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Dutch Lessons for the Centre Left

PvdA leader Lodewijk Asscher

A much-hyped populist-right party with a “charismatic” figurehead and a sideline in racism, where have we heard that story before? Well, across nearly every Western liberal democracy it seems. But in the Netherlands today, the exit polls strongly suggest Geert Wilders’ misnamed Freedom Party (PVV) has juddered to a deserved halt. The hype surrounding his person served to boost turn out of anti-Wilders sentiment. Their seat tally is up from 12 to 19, but hardly the lead they were hoping for. Likewise the liberal-leftish Democrats 66 (D66) and the Christian Democrats also move up to 19 while the governing People’s Party for Freedom and Democracy (VVD) make for the biggest party with a likely haul of 31 seats. The Green Left also make an advance from minor party status to the big leagues with a possible 16 seats. The checking of Wilders and his rancid politics is welcome (remember, it happened here first), but the other big story is the complete collapse of the PvdA or, for you and me, the Dutch Labour Party.

Going into this election, the PvdA held the second largest number of seats in the Tweede Kamer, or House of Representatives. At 35, it was only outstripped by the VVD at 40, and so governed in a grand coalition of the centre left and centre right. As the junior partner, the PvdA’s leader Lodewijk Asscher (pictured) served as Deputy Prime Minister to the VVD’s Mark Rutte. And the coalition proved to be problematic for both parties. No sooner was the ink dry on their 2012 agreement, they shared a plunge in poll ratings. The VVD tumbled from around 40% and has mostly languished between 24 and 28 percentage points since. Not good. The PvdA’s fall from approximately 38% was even more immediate and spectacular. By late 2013 it sunk to a low of 13%, and on the eve-of-poll were commanding, if that’s the right word, under eleven per cent. That will give them nine seats. In short, a complete disaster and shambles.

I know people on the centre left don’t want to hear it, but I’m going to spell it out again anyway. The malaise afflicting social democratic and labourist politics isn’t a force of nature, it’s not that electorates have become massive racists or impatient with the boring, plodding work of parliamentary government. The collapse of PASOK in Greece, the humiliation about to be visited on the Socialist Party in France, the failure of Renzi’s referendum in Italy, the dismal performance of the Democrats and blue collar swing to Trump have a common theme. Indeed, the collapse of Scottish Labour and the 2015 evisceration of the Liberal Democrats share it too. All of them, every single one of them, did and were seen to be acting against the interests of their constituencies.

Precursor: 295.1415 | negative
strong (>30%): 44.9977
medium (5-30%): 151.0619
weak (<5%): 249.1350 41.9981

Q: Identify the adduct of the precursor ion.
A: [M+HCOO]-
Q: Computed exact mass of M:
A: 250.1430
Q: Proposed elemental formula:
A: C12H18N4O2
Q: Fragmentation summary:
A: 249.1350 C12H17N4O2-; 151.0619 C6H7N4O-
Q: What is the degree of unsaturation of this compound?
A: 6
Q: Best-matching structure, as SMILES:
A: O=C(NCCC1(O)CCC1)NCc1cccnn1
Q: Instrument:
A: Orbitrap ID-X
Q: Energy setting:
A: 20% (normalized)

Blair-like Third Way politics might have fooled leaders of class and labour movement-based parties that class and labour movements don’t matter any more, but political realities and interests do not respect wonkish delusions. Enacting policies that attack our people, defined broadly as the coalition of voters who are conscious that their interests are best served by returning the centre left, will only break them up. Pushing through cuts, attacking unions, undermining public provision, the promotion of market reforms, all of these policies hurt our people, alienate them, and fracture the bedrock of our support. Our alliance thrives on solidarity. It weakens and splinters under conditions of insecurityIt doesn’t take genius to work it out.

Unfortunately for the PvdA, they now join that long list of miserable failures. The very act of going into government with its most bitter opponent was bad enough – imagine a Tory/Labour coalition – but to then sit with them as you deliver a programme of austerity that attacks your own base … words do not exist to describe such stupidity and recklessness.


  1. Mike Phipps says:

    I broadly agree. But one of the reason that Wilders did not break through in the manner expected was that Prime Monister Rutte has already conceded much of his narrative and accepted many of his policies, as i analyse further here:

  2. JohnP says:

    If this is your current position, Phil, ie, that the New Labour “policy bundle” that is still the Labour “offer” today, despite the Corbyn Leadership victory, is a suicidal electoral positioning that will deliver Labour its terminal “Pasok and Dutch Labour Party PvdA moment” at the next UK General Election, it must have been painful for you to be a full time political assistant to the anti Left saboteur neoliberal ,Tristram Hunt, and a full time worker assisting the rabidly new Right Wing anti Corbyn Stoke Central MP, Snell, to add to precisely the pro New Labour neoliberal careerist majority in the PLP that guarantees this looming electoral disaster !

  3. Peter Rowlands says:

    The position for the left is in fact somewhat better than either PBC or Mike P describe, because as well as the growth of the Green Left vote the established Socialist Party more or less held its own, giving a total vote for the non Labour Party left of about 18%.

  4. David Pavett says:

    The idea that checking the advance of the populist right “happened here first” i.e. in Stoke is surely just a tad ludicrous.

    In Stoke Labour’s share of the vote and its overall support from the electorate in this once solidly Labour seat continued to slide. Less than 15% of the electorate turned out to support Labour’s right wing candidate. At the same time, and despite the repeated exposure of Paul Nuttall as a liar and a fool, UKIP increased its share of the vote.

    Phil BC can describe that as stopping the populist right in its tracks if he wants to but I think the reality is less rosy.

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